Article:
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Sugary drinks could increase the risk for cardiovascular disease in women

Researchers suggest that consumers switch out sugary drinks for water

Photo (c) nortonrsx - Getty Images
Many states have enacted taxes on sugary drinks in an effort to curb consumption, and many of these efforts have been aimed at the youngest population. 

Now, researchers at the American Heart Association have found that sugary drinks could increase the risk of cardiovascular disease for women. 

“Although the study is observational and does not prove cause and effect, we hypothesize that sugar may increase the risk of cardiovascular diseases in several ways,” said researcher Cheryl Anderson, PhD. “It raises glucose levels and insulin concentrations in the blood, which may increase appetite and lead to obesity, a major risk factor for cardiovascular disease.”

Cutting back on sugar

The researchers analyzed data from the California Teacher’s Survey, which included responses from over 106,000 women. None of the study participants had any major health conditions when the study began in 1995, and most were in their early 50s.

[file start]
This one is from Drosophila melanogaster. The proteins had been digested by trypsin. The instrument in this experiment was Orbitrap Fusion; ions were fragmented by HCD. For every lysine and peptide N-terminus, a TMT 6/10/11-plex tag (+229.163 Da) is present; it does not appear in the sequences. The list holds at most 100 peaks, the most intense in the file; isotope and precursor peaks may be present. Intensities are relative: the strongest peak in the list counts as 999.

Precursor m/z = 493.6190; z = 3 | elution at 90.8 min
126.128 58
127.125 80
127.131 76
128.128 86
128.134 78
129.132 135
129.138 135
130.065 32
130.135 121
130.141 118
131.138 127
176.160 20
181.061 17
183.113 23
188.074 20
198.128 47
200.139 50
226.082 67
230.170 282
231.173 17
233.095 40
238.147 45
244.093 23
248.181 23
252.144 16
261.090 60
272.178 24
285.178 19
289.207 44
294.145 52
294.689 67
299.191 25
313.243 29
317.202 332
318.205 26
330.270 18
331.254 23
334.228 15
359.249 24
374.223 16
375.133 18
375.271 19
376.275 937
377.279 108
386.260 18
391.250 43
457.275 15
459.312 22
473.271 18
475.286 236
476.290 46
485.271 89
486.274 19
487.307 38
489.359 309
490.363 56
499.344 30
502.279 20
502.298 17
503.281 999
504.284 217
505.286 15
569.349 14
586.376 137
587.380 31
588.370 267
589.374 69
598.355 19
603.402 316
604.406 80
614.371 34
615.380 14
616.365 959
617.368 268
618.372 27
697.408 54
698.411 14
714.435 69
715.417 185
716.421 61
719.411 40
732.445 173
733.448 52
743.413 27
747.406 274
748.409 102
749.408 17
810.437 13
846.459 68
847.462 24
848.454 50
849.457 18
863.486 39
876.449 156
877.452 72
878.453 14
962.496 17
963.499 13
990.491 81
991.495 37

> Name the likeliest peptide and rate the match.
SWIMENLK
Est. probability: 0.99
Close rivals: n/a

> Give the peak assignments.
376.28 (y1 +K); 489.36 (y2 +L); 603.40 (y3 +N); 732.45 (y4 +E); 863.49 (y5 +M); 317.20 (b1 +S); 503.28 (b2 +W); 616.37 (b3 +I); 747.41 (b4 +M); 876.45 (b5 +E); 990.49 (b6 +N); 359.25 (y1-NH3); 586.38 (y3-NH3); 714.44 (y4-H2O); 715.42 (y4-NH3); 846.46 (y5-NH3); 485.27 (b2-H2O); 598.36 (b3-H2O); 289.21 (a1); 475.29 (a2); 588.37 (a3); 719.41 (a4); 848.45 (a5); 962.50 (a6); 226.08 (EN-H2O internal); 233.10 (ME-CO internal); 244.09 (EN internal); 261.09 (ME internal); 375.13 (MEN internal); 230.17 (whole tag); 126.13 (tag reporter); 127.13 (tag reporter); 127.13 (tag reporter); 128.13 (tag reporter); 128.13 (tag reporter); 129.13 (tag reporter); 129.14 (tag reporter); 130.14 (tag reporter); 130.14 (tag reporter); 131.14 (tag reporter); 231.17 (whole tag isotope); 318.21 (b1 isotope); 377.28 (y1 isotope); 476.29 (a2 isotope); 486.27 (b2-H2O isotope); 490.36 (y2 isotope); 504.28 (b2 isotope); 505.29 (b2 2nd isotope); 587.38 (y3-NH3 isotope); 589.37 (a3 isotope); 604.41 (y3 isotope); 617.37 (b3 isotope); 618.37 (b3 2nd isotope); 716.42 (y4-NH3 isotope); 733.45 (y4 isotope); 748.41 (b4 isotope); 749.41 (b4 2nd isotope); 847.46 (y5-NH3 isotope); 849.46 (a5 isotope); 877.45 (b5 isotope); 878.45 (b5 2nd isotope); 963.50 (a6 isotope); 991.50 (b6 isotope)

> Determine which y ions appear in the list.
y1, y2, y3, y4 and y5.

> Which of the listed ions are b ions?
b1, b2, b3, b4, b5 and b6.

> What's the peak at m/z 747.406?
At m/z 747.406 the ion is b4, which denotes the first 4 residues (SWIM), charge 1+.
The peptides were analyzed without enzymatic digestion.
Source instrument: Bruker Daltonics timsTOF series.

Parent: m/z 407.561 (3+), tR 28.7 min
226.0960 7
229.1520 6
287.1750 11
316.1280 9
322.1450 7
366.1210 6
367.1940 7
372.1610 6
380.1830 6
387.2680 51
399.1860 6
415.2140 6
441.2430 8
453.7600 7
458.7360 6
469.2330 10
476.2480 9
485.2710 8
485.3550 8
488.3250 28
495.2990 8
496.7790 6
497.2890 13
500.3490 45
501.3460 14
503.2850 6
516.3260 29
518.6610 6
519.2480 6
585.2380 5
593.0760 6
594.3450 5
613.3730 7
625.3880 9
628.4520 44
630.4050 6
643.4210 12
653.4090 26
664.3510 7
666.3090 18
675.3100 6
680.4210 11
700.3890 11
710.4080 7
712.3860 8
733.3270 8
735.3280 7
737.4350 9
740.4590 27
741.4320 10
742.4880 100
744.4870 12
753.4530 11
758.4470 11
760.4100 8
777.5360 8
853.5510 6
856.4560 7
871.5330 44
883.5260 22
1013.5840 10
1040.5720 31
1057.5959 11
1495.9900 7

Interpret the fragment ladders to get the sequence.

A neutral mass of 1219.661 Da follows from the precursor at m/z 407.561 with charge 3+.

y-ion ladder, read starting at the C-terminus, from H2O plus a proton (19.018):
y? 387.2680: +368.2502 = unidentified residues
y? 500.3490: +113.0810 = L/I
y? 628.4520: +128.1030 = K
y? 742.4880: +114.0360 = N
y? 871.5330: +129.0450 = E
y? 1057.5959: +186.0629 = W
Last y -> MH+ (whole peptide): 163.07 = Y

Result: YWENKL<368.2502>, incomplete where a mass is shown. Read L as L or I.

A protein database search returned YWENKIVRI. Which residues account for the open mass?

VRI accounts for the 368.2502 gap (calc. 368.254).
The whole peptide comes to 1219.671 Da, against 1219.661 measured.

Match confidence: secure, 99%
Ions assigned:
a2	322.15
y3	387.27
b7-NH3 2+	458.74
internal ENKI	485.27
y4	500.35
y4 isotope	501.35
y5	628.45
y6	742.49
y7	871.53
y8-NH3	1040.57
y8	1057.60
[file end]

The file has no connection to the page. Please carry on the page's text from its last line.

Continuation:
The women reported on their typical daily food and drink intake, and the researchers compared that information with local hospital records to determine how many of the participants experienced cardiovascular-related symptoms. The researchers tracked the participants’ health for 20 years to evaluate the effect that sugary drinks could have on cardiovascular disease. 

The researchers discovered a relationship between sugary drink consumption and cardiovascular health, though different kinds of drinks yielded different results. 

A fruit drink loaded with sugar yielded the greatest risk for the women, as those who drank one of these types of beverages each day increased their risk for cardiovascular disease by over 40 percent. Comparatively, drinking a soda every day was associated with a 23 percent increased risk. Drinking any type of sugary drink on a daily basis increased the average risk for cardiovascular disease by over 25 percent. 

Sugary drinks can increase consumers’ risk for any number of health conditions, so the researchers recommend that sticking to water is the safest way to ensure optimal health. 

“In addition, too much sugar in the blood is associated with oxidative stress and inflammation, insulin resistance, unhealthy cholesterol profiles, and type 2 diabetes, conditions that are strongly linked to the development of atherosclerosis, the slow narrowing of the arteries that underlies the most cardiovascular disease,” said Dr. Anderson. 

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